“With these tools, I can sharpen the skills that I’ve learned,” says Abdel Rahman. “For practice, I will offer my cousins and neighbors free haircuts over the weekend.”
Palestinian Teens Win Prestigious Design Competition in Lebanon
“Winning in this competition boosted my self-confidence and encouraged me to work more to improve my design skills."
Also in Tripoli, Abed and Aya took a graphic design course offered by Anera’s local partner, Nasamat Shabab. Because of their excellent performance in class, the two received graduation kits and entered a prestigious competition to design a logo and website for the newly-launched Relief Centre by the Institute for Global Prosperity at University College London. Despite Abed and Aya’s young ages of 19 and 17, respectively, they were selected as runners-up in a field including graphic design professionals and university graduates. For them, it was particularly meaningful because they had both dropped out of school.
“Winning in this competition boosted my self-confidence and encouraged me to work more to improve my design skills,” says Abed, who had never had the chance to go back to school after dropping out in eighth grade.
“It’s due to the hard work and passion of Abed and Aya that they won today,” explains their graphic design instructor, Qamar Jabakhanji. “Usually, students need three years of experience to be able to produce high-quality designs.”
Abed and Aya were honored at the Relief Centre’s launch event, which took place at the American University of Beirut. After hearing of this achievement, the Embassy of Palestine in Lebanon contacted Nasamat Ashabab to employ students from the graphic design course as collaborating freelance designers.
Fisherman’s Children Learn Father’s Trade
“Usually, a 100 ft fishnet can be sold for $86. Of that, $20 is our net profit, which we use to support our family. It’s also a really flexible job, so I can sew the nets at home.”
Elissar and Bilal are siblings from the village of Tal Hayat in the Akkar province of Lebanon. Elissar dropped out of school in eighth grade, and Bilal dropped out in ninth grade after their father died. As the eldest son, Bilal needed to work to support the family.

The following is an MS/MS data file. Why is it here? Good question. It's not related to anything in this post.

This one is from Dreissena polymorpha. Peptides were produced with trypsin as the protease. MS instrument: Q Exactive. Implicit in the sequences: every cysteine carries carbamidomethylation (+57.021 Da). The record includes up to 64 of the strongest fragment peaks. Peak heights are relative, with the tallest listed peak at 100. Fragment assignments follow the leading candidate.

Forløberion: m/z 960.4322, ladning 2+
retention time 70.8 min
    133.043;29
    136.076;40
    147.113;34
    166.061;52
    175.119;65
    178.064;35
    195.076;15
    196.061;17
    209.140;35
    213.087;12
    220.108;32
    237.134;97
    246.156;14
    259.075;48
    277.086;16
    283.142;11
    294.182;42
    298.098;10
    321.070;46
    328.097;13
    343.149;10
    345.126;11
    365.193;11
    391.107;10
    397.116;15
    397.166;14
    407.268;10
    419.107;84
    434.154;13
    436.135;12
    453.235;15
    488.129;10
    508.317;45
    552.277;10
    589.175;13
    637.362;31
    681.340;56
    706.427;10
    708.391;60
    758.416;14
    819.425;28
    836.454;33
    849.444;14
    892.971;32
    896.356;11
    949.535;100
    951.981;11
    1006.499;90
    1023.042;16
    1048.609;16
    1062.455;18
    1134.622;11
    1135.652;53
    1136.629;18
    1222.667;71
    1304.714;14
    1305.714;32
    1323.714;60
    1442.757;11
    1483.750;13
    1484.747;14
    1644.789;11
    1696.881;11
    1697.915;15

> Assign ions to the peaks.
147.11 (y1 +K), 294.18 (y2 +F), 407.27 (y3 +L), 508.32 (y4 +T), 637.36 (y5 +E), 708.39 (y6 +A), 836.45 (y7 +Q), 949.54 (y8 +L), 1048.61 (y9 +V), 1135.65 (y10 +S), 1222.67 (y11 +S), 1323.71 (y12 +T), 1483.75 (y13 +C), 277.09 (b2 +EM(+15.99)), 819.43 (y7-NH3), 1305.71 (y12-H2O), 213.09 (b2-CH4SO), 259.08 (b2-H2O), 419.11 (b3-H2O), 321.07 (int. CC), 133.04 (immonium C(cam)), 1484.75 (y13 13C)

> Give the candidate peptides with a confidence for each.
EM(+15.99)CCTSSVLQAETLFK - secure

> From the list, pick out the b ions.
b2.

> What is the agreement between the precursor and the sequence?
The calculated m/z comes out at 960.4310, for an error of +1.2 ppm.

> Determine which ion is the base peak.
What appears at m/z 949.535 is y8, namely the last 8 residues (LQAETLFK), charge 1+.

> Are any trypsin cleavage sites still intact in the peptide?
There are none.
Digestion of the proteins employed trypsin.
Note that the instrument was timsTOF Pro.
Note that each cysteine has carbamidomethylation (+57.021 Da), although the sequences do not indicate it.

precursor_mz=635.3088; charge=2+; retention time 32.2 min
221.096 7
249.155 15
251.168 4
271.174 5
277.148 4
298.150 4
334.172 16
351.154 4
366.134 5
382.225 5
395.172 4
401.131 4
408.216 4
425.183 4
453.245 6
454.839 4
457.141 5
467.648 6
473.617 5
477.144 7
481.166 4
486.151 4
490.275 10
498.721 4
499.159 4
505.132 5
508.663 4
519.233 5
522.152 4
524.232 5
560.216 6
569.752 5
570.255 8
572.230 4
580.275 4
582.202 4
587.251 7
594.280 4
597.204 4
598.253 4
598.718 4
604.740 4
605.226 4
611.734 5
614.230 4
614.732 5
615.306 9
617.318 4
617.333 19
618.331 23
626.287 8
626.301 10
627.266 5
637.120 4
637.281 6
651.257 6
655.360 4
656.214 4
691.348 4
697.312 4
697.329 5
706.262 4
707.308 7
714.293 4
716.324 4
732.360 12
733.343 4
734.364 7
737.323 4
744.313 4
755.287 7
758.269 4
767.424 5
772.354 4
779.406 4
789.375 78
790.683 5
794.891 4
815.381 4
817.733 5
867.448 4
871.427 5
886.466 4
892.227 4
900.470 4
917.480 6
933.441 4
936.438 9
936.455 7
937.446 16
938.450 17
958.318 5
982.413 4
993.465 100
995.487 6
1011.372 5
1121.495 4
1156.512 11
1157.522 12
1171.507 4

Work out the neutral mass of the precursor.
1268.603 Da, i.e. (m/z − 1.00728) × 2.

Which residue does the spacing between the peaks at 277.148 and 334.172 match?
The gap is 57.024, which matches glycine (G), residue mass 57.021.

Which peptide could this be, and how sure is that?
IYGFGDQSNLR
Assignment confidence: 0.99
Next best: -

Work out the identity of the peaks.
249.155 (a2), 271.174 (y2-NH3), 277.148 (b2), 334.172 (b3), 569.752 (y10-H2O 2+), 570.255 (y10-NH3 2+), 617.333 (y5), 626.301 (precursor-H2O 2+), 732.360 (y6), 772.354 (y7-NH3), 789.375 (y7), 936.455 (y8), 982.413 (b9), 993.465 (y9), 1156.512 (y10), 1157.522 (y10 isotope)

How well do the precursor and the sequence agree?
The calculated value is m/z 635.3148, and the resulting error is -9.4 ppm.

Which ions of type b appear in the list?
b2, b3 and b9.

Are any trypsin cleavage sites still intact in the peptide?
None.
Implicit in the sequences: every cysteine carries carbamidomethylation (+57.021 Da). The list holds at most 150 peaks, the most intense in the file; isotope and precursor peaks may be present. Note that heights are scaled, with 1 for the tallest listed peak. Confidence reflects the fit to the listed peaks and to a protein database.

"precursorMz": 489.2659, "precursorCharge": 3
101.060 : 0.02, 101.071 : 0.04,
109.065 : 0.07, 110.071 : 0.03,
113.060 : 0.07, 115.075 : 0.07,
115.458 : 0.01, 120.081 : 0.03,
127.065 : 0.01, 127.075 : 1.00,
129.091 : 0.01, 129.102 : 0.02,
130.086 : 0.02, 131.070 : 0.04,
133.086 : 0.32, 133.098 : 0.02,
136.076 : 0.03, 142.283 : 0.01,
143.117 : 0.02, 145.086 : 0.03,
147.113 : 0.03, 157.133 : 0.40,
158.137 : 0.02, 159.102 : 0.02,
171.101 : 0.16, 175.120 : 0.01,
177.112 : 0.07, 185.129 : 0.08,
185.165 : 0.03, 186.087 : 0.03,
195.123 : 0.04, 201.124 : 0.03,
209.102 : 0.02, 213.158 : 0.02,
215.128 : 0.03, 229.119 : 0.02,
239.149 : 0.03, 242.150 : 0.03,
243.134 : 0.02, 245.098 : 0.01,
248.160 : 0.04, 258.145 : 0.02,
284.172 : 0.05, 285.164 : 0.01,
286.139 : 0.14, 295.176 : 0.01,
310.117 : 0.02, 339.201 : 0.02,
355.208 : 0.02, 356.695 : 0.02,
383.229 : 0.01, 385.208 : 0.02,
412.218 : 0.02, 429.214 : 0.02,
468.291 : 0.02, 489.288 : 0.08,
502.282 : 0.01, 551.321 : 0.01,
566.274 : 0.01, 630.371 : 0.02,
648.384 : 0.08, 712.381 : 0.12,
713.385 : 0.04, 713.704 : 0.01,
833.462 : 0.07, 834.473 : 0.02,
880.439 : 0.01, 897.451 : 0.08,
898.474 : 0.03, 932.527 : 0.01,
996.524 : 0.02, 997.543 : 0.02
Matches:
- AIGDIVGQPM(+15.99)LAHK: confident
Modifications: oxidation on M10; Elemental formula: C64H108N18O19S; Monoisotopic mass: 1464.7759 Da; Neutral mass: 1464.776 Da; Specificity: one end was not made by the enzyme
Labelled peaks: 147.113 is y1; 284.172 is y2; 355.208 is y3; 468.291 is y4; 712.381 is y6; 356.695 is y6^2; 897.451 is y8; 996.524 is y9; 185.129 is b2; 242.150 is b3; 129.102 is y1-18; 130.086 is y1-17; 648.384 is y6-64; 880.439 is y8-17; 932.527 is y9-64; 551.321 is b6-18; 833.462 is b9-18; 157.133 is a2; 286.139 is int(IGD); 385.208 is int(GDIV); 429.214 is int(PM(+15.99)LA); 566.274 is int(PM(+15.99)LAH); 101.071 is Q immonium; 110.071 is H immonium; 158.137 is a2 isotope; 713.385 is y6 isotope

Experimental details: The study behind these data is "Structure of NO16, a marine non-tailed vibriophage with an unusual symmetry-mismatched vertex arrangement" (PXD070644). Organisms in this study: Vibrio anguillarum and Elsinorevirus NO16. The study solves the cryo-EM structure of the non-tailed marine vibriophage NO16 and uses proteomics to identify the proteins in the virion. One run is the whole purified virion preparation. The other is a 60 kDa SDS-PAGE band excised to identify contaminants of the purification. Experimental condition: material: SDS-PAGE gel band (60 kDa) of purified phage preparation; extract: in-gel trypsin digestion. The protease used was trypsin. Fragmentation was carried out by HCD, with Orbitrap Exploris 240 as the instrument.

Their father, a fisherman, fished off the coast of Tal Hayat and took his catch to the bigger town of Aabdeh to sell in the market. When Bilal dropped out of school, he envisioned following in his father’s footsteps as a fisherman, but his mother was worried about him going out to sea all alone. So instead, he took odd jobs in construction. “I didn’t have any skills,” he says. “But we needed the money badly because we’re a family of six.”
When Anera came to town to offer courses as part of the job skills training program, one of the available subjects was fishnet weaving. Both siblings took an interest in the subject and enrolled. Now Elissar takes the lead in weaving, sewing fishnets for her brother as well as other fisherman. “Usually, a 100 ft fishnet can be sold for $86. Of that, $20 is our net profit, which we use to support our family. It’s also a really flexible job, so I can sew the nets at home.”
As one of the top students in the course, Elissar received a graduation kit including basic materials for making fishnets. Now she has a leg up in acquiring supplies to generate income for her family. And now Bilal can become a fisherman like his father.